Supplemental Climbing Training to Reduce Injury Risk

While climbing provides a rigorous workout for the pull muscles, it demands much less of the antagonist push muscles of the chest, shoulders, and upper arms. In the long term this could lead to tendinitis or other injuries, as these stabilizing push muscles may fall out of balance with their opposing pull muscles. The two most common problem spots are the elbows and shoulders. Let’s take a quick look at each.

First, consider how climbing ceaselessly works the finger-flexor muscles of the forearms, yet does little to strengthen the extensor muscles on the outside of your forearms. As a result, climbers tend to develop a significant muscular imbalance and a susceptibility to lateral epicondylitis—a painful tendinitis on the outside portion of the elbow (also known as tennis elbow). As many as one in four climbers will eventually suffer from this affliction, although you can greatly reduce your chances by performing a simple preventive exercise. Reverse wrist curls with a light dumbbell will strengthen the extensor muscles on the back of the forearm. Perform this exercise, along with stretching of the forearm muscles (also do on rest days), before and after every climbing workout; chances are you’ll dodge the elbow tendinitis bullet.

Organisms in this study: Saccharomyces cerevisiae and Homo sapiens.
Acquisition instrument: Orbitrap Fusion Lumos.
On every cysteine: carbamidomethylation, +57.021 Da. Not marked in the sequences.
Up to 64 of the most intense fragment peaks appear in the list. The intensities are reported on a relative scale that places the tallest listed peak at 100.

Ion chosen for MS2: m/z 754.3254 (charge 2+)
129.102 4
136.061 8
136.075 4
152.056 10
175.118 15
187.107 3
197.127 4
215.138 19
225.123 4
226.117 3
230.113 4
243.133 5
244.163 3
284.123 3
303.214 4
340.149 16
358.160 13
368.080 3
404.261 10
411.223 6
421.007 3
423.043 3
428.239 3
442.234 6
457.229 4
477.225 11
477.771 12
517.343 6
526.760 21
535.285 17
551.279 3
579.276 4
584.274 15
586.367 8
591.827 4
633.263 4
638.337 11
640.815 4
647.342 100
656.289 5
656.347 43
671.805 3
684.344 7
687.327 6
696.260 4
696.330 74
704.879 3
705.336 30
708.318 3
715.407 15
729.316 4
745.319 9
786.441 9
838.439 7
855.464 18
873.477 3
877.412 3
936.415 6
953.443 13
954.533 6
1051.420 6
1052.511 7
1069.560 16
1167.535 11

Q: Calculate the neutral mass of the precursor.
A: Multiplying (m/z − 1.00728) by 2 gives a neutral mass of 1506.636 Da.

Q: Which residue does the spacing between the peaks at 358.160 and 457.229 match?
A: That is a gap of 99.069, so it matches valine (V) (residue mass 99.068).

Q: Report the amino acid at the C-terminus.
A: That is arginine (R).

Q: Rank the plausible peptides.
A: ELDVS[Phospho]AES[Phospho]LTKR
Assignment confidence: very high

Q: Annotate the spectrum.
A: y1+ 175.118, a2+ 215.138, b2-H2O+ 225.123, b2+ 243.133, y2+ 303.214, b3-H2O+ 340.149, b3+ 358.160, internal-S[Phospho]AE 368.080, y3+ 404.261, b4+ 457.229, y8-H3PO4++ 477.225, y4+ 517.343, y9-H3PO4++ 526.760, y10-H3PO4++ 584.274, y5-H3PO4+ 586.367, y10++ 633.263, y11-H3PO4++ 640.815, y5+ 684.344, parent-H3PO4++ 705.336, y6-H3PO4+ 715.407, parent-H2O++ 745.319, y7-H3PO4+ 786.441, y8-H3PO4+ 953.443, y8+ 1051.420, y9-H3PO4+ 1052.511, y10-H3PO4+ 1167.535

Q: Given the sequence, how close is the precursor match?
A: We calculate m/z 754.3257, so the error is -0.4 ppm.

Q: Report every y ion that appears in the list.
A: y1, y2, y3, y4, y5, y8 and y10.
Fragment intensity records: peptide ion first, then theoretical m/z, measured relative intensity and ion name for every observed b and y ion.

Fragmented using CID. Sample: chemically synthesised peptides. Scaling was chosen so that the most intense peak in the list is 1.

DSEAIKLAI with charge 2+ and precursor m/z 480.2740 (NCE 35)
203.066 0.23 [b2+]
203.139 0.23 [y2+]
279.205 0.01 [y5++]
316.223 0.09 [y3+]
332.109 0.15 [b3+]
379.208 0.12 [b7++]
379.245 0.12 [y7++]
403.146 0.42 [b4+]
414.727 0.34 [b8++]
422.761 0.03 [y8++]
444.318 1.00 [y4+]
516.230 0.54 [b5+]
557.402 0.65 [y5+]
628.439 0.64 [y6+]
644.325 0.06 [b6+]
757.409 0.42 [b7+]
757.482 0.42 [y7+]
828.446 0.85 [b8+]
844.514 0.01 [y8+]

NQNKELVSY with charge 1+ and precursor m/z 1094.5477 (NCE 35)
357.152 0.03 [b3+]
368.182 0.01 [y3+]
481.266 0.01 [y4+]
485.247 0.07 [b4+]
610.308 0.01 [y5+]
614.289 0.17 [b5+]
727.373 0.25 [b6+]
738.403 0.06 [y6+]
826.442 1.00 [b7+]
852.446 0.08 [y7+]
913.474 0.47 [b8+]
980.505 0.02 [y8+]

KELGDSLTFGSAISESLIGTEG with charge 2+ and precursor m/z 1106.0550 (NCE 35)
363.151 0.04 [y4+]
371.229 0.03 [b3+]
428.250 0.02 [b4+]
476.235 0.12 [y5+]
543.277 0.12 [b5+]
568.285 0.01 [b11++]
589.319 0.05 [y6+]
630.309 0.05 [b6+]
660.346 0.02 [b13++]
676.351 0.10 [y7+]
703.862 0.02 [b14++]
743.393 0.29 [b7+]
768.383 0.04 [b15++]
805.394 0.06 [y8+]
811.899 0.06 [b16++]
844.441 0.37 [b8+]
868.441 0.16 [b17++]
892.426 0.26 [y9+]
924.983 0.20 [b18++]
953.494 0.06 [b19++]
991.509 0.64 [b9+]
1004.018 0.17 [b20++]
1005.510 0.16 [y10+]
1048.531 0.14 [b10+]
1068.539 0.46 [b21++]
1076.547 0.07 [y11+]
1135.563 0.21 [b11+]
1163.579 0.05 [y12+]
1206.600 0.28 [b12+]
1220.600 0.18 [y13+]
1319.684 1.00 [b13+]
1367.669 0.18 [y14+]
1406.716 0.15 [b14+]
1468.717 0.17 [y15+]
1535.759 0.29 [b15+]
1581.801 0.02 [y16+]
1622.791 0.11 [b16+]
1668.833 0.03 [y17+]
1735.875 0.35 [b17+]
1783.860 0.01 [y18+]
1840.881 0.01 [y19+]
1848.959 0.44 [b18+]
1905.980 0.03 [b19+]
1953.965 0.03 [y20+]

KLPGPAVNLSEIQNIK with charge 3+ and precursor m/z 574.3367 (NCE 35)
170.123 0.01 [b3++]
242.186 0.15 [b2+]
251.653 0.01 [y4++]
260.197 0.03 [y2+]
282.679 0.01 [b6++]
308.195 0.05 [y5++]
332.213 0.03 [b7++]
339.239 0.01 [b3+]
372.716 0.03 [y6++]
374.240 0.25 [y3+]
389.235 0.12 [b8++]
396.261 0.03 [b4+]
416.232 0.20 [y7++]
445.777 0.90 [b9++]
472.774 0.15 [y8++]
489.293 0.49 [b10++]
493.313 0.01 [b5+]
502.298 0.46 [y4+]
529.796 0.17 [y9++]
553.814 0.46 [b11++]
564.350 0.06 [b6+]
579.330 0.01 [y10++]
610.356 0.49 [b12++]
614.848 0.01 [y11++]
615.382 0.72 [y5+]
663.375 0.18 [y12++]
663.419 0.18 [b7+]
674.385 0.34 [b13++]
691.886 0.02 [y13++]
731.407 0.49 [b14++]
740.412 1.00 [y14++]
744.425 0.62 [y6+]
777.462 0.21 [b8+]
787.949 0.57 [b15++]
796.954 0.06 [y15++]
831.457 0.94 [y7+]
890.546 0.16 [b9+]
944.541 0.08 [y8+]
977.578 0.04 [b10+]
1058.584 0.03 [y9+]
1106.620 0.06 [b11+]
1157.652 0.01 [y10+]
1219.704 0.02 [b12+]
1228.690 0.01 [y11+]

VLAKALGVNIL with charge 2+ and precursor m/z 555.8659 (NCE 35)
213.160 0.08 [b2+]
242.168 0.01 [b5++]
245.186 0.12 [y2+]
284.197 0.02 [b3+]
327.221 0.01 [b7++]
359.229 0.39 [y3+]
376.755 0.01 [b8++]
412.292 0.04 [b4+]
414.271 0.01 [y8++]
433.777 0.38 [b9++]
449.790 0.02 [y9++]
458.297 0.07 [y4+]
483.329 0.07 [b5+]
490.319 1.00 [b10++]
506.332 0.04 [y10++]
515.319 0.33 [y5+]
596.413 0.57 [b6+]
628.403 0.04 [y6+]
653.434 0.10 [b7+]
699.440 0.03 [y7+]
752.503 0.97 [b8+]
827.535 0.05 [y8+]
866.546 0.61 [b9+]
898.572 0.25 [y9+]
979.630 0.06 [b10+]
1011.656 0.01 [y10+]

The shoulders are another common site of injury, especially among climbers with a preference for overhanging walls and steep, severe boulder problems. Climbs of this nature place great leverage and strain on the shoulder joint, and it’s the push muscles of the chest and shoulder, and the smaller rotator cuff muscles, that help maintain stability. Of course, climbing does a poor job at strengthening these vital muscles. The upshot, for some unfortunate climbers, is that shoulder instability can lead to tendinitis, subluxation (partial or complete dislocation), and rotor cuff injury. Again, the use of a few basic push-muscle exercises will help maintain balance and, hopefully, keep you injury-free. Push-ups, dips, and dumbbell shoulder presses are three exercises I advocate for this purpose. Two or three sets each, twice per week, is usually enough to keep the push muscles in condition to do their job. (Should you possess an existing shoulder injury, however, please consult a physical therapist for more appropriate rehabilitation exercises.) Most important: train the smaller rotator cuff muscles with a light dumbbell or exercise band, by doing one or two sets of 20 to 25 repetitions.



External Rotation. This simple exercise, done with a 5 or 10 lb dumbbell, will help strengthen your rotator cuff…and perhaps make you more bullet-proof on shoulder-wrenching climbing moves.

Other Tips and Tricks

Finally, it’s vital to recognize that there are many confounding factors that affect tendon, ligament, and ECM adaptations and health. As you read this article from, keep in mind that smart training and nutrition can tip the scales in your favor, regardless of any limitations or predispositions.


Copyright 2019 Eric J. Hörst. All rights reserved.